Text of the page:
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Laminate flooring can be applied over a variety of substrates, including existing flooring materials, as long as the surface is flat enough. Surface irregularities that exceed 3/16 inch in a 6-foot span must be filled or cut down. Acrylic- or latex-fortified cement-based floor patching material used to fill low spots should be tapered to a feather edge.
  • Building up. Laminate isn't a structural material, so it can't bridge gaps or low spots. Each manufacturer specifies the maximum permitted height difference between high and low spots -- typically 3/16 inch over a 6-foot span. To check the floor for level, use the same 6-foot aluminum straightedge (see Figure 1, above). Once The low spots are identified, fill them with acrylic- or latex-fortified cement-based floor patching material, which adheres well to concrete and existing vinyl, as well as plywood and OSB. Smaller low spots are easily built up with overlapping layers of 15-pound felt (Figure 2).

    You will also need shims of different thicknesses and widths, which often come into play around doors and entryways.
Figure 2.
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Minor low spots can be corrected with several layers of 15-pound felt (top). Cutting each successive piece smaller than the one before builds up the greatest thickness in the center and tapers the edges. If necessary, the felt can be taped in place until the weight of the laminate floor holds it in place permanently.
  • Lowering high spots. High areas on joisted floors usually take the form of humps or ridges running the width of the floor. Coarse sandpaper in a floor edger with a dust collection system works very well for high spots on wood or plywood. On a vinyl floor, outline the high spot with a grease pencil and score the material at close intervals with a sharp utility knife, then cut it down with a four-inch razor-blade scraper. It's usually not practical to cut down high spots in concrete. Instead, build up the rest of the floor with self-leveling concrete.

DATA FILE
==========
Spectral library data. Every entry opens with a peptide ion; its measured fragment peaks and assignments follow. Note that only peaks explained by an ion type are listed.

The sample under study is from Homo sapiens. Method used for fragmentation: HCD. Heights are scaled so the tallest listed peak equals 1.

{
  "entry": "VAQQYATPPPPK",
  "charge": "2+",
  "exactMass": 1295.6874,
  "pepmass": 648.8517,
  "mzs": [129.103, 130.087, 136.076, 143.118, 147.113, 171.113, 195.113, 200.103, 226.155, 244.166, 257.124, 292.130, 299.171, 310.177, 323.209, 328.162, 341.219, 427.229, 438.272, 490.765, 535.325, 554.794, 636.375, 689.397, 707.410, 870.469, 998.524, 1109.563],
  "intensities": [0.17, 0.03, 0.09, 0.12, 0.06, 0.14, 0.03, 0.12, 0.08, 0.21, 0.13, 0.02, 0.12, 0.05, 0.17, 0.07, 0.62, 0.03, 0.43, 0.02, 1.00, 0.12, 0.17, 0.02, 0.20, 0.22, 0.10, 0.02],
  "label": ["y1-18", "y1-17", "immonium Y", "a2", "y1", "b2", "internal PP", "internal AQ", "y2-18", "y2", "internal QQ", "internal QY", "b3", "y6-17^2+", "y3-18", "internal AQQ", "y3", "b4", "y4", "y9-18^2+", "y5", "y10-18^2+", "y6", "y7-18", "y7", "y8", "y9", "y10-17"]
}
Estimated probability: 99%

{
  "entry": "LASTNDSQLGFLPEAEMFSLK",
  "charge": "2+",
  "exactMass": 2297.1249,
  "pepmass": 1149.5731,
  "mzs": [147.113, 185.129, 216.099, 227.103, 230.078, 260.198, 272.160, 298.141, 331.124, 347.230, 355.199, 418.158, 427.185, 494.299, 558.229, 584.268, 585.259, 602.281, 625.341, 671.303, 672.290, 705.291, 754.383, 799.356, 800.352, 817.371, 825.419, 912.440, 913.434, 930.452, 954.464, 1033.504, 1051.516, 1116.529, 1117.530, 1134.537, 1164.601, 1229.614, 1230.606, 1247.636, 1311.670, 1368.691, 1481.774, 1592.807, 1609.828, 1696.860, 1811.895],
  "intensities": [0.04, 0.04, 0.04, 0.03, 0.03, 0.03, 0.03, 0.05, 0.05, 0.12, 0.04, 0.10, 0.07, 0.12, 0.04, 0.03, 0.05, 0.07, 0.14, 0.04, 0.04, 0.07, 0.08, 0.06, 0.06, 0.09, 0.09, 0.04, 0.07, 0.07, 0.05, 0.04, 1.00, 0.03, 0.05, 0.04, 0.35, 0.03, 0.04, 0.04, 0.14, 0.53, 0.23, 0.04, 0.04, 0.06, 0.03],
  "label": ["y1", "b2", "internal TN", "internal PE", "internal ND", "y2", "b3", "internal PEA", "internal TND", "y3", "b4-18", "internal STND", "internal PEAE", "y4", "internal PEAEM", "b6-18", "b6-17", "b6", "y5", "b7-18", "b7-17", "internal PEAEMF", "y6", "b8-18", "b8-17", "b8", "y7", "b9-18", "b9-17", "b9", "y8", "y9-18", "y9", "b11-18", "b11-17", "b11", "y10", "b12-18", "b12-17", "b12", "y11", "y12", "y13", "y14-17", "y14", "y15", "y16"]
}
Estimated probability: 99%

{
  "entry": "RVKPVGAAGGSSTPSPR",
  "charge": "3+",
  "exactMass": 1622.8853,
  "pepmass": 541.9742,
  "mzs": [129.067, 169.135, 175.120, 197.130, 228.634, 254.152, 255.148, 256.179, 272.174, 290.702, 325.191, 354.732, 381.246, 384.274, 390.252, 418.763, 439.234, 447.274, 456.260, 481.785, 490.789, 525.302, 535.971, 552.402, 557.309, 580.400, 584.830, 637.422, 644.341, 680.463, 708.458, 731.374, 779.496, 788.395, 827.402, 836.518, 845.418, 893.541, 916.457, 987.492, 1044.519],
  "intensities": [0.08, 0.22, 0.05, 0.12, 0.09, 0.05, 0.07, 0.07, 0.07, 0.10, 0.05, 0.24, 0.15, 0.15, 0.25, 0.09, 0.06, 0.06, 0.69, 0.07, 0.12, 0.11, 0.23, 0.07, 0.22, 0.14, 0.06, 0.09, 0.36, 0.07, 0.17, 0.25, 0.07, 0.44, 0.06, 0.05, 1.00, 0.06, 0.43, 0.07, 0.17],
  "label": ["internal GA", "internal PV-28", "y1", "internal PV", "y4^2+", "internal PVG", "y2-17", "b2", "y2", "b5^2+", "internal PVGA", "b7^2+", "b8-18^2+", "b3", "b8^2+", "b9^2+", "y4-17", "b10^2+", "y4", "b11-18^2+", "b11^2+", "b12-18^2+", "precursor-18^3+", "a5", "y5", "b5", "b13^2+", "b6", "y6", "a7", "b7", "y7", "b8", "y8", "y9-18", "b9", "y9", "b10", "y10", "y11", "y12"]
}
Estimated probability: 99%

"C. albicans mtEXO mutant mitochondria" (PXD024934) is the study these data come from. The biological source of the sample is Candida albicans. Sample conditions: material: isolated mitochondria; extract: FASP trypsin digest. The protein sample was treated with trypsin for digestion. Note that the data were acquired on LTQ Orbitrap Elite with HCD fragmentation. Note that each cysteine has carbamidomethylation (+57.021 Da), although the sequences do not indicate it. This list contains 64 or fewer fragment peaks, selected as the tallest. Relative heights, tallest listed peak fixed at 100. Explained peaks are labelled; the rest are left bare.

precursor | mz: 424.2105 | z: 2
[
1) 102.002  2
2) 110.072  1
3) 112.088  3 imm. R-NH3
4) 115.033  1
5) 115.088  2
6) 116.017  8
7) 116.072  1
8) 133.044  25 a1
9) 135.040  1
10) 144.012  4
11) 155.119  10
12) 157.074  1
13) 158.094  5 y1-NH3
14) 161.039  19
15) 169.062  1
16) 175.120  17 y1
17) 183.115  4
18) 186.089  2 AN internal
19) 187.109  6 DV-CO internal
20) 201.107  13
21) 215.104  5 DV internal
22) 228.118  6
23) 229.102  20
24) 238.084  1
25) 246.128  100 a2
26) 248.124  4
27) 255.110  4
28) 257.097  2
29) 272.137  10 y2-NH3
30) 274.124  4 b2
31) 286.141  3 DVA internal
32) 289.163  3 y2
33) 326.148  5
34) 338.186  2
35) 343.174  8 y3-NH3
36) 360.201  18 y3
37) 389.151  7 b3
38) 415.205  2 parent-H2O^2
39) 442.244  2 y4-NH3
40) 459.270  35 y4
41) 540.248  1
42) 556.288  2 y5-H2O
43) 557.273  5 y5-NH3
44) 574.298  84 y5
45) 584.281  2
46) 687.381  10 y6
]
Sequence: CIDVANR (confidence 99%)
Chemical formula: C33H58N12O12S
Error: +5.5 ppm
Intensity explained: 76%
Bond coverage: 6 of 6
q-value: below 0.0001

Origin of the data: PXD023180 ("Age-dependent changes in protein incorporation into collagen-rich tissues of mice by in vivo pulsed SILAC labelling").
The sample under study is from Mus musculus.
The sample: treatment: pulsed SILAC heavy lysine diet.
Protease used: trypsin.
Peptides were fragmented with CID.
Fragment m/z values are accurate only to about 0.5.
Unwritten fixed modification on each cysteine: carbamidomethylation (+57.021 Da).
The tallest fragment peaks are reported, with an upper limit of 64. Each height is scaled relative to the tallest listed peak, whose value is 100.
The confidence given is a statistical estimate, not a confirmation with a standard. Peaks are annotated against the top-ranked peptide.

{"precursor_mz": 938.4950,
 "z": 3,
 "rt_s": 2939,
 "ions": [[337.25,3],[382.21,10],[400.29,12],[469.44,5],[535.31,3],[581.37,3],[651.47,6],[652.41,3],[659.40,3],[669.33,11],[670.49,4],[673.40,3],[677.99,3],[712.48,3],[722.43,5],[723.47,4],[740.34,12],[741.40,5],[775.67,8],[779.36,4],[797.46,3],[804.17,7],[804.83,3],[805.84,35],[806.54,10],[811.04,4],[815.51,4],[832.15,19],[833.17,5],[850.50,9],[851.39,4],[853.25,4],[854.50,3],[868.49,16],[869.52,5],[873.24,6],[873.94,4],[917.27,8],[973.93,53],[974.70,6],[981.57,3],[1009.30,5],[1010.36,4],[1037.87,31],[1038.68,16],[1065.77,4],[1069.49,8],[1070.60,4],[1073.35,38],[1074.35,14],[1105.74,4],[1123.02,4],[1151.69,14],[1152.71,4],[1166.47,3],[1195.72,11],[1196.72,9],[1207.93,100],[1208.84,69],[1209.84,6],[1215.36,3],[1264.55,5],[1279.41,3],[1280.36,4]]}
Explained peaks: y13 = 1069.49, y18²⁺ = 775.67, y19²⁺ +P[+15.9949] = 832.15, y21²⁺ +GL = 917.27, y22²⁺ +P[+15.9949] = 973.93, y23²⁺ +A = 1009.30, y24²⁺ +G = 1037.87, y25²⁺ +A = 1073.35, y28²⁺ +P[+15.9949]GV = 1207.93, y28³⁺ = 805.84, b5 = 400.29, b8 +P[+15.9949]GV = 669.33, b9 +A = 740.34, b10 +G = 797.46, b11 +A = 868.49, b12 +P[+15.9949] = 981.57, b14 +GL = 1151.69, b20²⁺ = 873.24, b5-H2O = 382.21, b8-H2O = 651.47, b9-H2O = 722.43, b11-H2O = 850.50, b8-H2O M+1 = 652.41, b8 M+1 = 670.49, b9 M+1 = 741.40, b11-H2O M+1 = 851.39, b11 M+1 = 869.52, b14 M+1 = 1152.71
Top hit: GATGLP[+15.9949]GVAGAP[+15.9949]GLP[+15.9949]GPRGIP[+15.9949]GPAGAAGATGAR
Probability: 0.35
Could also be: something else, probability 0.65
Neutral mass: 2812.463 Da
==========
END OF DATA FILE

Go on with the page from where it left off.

Vapor Barriers and Underlayment
When laminate flooring is installed directly over concrete or vinyl-covered concrete, all laminate flooring manufacturers require a poly vapor barrier between the subfloor and the foam underlayment. (Some manufacturers offer a "two-in-one" underlayment that also serves as a vapor barrier.) Each manufacturer provides its own proprietary brand of 6-mil poly. There's probably little difference between them, and it can be tempting to use leftover poly from one job under a different brand of laminate; but to prevent possible warranty problems, avoid mixing materials from different manufacturers. Adjacent sheets of poly should overlap by at least 8 inches.